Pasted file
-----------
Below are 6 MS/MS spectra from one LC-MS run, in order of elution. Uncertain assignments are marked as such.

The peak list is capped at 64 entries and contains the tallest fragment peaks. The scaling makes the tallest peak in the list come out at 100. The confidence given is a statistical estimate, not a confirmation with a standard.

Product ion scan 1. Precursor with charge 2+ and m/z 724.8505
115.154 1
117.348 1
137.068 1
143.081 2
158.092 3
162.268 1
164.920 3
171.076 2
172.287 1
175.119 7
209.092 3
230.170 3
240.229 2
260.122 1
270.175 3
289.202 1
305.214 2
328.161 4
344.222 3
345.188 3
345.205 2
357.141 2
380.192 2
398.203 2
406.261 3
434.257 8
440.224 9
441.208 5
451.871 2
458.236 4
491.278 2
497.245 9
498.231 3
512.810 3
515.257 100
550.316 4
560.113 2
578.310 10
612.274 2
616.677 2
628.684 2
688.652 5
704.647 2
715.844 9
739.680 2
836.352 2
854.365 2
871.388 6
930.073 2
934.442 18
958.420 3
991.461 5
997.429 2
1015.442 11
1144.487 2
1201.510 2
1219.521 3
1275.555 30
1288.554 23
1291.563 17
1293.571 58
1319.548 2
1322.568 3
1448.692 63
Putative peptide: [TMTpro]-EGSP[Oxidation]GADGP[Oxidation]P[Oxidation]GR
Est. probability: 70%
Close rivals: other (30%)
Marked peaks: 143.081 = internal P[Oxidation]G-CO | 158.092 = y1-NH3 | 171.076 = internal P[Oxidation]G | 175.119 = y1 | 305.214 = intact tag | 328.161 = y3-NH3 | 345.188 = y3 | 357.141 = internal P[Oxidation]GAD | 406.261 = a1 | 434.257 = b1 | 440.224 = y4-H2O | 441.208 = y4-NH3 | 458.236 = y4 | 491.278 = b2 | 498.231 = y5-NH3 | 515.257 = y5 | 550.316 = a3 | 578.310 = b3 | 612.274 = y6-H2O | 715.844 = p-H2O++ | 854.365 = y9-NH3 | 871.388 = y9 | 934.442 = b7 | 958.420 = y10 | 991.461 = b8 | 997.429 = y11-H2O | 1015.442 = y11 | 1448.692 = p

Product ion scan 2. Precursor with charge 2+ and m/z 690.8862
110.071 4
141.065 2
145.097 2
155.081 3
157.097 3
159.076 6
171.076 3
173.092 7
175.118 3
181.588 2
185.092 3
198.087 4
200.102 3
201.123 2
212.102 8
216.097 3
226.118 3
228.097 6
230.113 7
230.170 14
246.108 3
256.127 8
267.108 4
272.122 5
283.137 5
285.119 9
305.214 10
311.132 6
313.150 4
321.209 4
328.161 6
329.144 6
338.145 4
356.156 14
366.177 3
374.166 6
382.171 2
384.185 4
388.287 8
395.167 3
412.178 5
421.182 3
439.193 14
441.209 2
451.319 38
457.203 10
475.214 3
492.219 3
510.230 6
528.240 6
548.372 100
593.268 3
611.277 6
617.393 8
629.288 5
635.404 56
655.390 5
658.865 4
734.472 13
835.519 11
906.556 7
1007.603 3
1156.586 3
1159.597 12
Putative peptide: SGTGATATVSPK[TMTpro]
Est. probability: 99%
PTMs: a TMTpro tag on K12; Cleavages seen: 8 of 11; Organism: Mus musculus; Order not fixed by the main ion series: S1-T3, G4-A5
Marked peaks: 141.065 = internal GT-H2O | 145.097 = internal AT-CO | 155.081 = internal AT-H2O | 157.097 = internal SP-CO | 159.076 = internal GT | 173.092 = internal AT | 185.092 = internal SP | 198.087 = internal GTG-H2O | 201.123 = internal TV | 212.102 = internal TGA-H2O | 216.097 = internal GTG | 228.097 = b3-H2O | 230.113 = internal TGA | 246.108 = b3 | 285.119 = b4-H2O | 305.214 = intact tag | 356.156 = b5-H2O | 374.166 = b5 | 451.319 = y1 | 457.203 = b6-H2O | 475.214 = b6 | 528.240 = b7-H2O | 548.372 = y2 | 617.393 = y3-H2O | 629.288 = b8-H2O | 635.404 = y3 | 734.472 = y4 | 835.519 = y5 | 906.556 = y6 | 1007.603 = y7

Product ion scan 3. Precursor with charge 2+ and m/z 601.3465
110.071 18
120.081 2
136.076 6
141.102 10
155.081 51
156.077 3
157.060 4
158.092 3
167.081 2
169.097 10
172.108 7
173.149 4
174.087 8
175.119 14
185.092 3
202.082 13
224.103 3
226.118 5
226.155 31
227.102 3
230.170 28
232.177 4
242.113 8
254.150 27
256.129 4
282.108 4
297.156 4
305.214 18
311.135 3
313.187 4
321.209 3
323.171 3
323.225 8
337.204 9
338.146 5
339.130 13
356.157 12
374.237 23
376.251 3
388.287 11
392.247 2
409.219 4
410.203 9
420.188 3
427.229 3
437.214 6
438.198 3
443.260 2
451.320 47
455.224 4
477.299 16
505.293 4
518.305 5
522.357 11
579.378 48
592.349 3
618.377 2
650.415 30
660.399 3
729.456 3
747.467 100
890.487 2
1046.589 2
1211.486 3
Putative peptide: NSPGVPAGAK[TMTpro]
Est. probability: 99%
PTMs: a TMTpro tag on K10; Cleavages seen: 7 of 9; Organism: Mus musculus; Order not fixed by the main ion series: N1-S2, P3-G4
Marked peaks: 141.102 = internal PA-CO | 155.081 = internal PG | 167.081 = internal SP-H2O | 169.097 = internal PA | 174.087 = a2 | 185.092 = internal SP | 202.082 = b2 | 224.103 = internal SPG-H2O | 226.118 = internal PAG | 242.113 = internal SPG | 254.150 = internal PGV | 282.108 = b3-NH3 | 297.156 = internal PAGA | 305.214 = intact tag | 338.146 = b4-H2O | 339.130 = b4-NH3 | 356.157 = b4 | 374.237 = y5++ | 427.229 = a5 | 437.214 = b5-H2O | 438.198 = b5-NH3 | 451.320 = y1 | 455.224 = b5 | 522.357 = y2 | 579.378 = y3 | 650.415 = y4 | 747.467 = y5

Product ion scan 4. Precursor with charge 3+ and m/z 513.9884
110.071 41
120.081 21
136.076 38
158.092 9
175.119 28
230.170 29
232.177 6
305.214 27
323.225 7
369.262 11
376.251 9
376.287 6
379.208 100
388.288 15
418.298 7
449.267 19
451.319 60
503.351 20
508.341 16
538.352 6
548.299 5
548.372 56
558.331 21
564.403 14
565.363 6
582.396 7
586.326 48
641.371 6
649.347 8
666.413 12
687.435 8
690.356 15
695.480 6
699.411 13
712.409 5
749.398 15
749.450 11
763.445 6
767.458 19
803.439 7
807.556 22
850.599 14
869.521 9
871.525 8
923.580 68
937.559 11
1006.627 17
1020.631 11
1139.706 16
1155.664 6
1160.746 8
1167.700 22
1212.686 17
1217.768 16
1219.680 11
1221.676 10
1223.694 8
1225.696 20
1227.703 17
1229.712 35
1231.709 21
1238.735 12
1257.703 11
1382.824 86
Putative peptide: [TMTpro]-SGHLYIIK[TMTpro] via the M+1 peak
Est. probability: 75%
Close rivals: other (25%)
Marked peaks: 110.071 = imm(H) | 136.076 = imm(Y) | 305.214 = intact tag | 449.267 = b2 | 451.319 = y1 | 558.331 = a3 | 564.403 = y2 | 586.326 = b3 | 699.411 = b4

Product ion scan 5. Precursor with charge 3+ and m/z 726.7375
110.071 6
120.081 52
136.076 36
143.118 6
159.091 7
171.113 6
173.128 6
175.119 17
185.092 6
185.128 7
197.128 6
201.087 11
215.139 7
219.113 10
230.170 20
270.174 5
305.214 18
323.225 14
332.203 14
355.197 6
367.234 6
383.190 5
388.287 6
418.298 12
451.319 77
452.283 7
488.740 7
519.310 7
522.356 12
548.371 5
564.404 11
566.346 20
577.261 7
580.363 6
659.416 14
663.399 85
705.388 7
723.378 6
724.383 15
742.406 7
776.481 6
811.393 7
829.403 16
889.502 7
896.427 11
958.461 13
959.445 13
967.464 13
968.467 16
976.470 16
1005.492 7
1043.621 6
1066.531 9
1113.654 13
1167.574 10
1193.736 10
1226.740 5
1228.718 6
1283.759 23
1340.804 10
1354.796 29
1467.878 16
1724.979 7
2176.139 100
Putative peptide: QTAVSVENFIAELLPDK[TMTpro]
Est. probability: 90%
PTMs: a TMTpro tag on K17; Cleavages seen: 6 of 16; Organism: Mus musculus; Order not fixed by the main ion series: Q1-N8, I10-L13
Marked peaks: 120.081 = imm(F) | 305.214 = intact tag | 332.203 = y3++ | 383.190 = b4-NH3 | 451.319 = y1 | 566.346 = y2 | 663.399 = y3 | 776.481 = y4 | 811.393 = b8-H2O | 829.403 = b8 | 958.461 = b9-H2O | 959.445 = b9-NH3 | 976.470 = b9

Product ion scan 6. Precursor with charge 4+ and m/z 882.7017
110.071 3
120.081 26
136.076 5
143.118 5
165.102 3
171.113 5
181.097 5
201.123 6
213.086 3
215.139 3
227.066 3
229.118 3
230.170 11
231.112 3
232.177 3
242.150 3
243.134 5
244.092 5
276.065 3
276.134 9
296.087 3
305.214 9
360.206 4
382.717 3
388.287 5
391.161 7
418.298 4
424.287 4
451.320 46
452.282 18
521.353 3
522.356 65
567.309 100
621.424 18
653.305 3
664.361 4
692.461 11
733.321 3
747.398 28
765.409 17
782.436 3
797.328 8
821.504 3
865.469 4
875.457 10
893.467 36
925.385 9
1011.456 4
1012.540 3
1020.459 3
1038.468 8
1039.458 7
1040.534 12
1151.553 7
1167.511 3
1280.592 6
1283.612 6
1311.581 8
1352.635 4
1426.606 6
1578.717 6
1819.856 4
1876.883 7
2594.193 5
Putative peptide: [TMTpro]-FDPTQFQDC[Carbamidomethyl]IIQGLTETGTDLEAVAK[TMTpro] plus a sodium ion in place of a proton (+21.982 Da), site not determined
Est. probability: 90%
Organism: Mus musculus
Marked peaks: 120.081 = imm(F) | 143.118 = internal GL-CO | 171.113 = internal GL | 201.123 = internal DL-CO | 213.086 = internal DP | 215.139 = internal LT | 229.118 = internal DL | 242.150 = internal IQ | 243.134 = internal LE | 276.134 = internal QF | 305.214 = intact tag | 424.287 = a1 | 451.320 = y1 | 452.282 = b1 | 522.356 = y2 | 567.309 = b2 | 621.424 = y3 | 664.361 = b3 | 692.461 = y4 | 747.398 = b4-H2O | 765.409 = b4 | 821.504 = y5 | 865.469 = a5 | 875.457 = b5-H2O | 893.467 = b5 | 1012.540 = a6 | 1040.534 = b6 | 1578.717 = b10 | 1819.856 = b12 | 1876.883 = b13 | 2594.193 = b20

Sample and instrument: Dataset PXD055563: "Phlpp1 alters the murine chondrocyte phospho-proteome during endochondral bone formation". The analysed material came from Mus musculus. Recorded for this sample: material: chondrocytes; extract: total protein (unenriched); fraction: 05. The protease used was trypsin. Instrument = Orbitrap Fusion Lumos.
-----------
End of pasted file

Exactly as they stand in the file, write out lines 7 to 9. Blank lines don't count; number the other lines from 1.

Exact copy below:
143.081 2
158.092 3
162.268 1